The lack of liquidity and pricing certainty in the debt market is seeing financial sponsors increasingly look at alternative lower leveraged investment strategies to put funds to work. JC Flowers’ targeting of UK insurer Friends Provident and TPG‘s acquisition of a stake in Russian pharmaceutical distributor SAI International – both announced last week – are typical of this trend.
While distressed opportunities are likely to be targeted in the secondary debt market, last week’s two equity-led moves are in capital-intensive business where investors see business growth as key to generating returns comparable with traditional LBO investing.
Although he has now walked away from the £3.5bn deal, JC Flowers did make an offer for a full buyout of UK insurer Friends Provident at 150p per share in cash. In a statement, the sponsor said it would finance the deal with a “conservative combination of equity and debt”, with the majority of the consideration funded with equity.
Last year, closed life fund Pearl Group mandated Bank of Scotland, BayernLB, Dresdner Kleinwort, Lloyds TSB and Nomura as MLAs and bookrunners along with MLAs HSH Nordbank and nabCapital to arrange a £2.3bn senior debt package backing the acquisition of Resolution for £4.98bn.
There, debt was by way of a structured investment grade loan with leveraged pricing, split between a five-year amortising term loan A paying 200bp over Libor, a six-year term loan B at 300bp and a seven-year term loan C paying 350bp. Resolution had been touted as a possible merger partner for Friends Provident. The deal is still in syndication.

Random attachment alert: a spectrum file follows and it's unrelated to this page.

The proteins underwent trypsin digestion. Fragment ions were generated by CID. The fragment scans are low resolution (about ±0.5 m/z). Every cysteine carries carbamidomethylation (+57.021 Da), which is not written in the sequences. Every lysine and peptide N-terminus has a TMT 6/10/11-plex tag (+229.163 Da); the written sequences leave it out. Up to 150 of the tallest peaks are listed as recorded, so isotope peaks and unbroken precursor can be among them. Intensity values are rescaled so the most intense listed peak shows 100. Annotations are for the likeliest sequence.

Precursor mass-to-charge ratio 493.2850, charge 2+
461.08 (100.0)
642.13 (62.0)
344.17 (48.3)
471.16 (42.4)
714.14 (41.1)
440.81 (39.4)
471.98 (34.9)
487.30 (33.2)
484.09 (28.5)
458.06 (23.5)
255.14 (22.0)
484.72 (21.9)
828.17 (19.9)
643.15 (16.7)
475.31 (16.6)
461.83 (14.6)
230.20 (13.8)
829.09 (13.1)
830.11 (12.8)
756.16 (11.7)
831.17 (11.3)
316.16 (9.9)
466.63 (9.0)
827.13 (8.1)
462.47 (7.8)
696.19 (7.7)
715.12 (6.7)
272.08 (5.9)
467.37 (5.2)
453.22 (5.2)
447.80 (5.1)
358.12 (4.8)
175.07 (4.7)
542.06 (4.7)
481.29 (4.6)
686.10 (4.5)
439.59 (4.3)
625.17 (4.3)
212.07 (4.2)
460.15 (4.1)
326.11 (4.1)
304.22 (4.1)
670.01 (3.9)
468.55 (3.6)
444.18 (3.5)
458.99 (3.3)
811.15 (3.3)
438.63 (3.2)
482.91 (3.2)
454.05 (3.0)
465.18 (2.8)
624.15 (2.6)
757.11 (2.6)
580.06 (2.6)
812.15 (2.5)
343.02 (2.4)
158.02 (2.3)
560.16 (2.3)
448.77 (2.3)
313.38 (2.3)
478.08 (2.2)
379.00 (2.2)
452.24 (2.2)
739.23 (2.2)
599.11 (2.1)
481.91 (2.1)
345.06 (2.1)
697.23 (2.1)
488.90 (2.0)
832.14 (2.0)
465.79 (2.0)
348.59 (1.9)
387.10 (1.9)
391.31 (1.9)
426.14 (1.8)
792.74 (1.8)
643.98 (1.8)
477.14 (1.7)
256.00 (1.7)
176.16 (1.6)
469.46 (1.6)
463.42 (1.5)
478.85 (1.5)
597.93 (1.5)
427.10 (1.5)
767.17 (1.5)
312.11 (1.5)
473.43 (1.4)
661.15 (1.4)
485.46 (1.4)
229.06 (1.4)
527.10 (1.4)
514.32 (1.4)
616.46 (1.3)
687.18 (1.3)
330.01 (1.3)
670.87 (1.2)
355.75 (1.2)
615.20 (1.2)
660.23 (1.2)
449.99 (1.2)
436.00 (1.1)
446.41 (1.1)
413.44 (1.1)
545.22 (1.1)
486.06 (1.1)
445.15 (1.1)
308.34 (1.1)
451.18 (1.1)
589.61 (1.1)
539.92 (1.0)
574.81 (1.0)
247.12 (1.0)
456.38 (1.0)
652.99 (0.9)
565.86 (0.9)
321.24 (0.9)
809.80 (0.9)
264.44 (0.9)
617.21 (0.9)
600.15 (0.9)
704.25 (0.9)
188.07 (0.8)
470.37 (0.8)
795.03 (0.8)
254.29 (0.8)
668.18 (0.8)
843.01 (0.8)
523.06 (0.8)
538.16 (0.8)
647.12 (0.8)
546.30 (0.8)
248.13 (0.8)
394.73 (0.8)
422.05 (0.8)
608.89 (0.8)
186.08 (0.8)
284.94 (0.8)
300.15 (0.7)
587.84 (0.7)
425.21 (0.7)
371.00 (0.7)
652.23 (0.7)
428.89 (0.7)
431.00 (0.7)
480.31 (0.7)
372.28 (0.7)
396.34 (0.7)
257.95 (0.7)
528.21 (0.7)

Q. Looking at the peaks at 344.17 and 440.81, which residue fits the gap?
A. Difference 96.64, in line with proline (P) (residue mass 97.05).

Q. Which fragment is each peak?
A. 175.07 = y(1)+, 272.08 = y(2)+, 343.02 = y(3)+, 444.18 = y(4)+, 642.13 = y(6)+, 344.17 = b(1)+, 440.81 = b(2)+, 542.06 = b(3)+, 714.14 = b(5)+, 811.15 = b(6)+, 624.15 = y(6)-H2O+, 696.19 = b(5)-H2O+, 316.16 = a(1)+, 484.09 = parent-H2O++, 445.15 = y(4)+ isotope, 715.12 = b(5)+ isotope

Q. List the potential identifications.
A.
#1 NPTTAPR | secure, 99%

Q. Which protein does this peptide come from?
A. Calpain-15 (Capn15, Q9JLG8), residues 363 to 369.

The second deal of the week was in Russia, where TPG has agreed a US$800m all equity deal to take a 50% stake in leading pharmaceuticals distributor SIA International.
The deal is the biggest ever private equity deal in Russia, but tellingly is neither leveraged nor a full buyout. TPG will buy the stake from founder Igor Rudinsky, who will retain the other 50% and remains as CEO and will also serve as chairman of the board.
Part of the proceeds of TPG’s investment will go to finance the working capital needs of the business, which requires capital to finance its high growth. Russian corporate borrowers have seen their cost of financing climbing steadily higher over the past year, making a stake sale to a cash-rich equity investor an attractive alternative.
SIA’s 2007 revenues were US$2.7bn and it accounts for close to a quarter of pharmaceuticals distributed in Russia. The deal is TPG’s first investment in the region since it opened a Moscow office last year.
TPG’s decision to opt for a local partnership may well reflect the perceived difficulty for international operators of doing business in Russia, especially in potentially politically sensitive sectors such as healthcare. The all-equity deal means the sponsors will not access the leveraged finance market, which was decidedly lukewarm to Nidon Soki last year and would likely to be prohibitively expensive for a Russian deal in the current climate given the lack of a local bank market bid.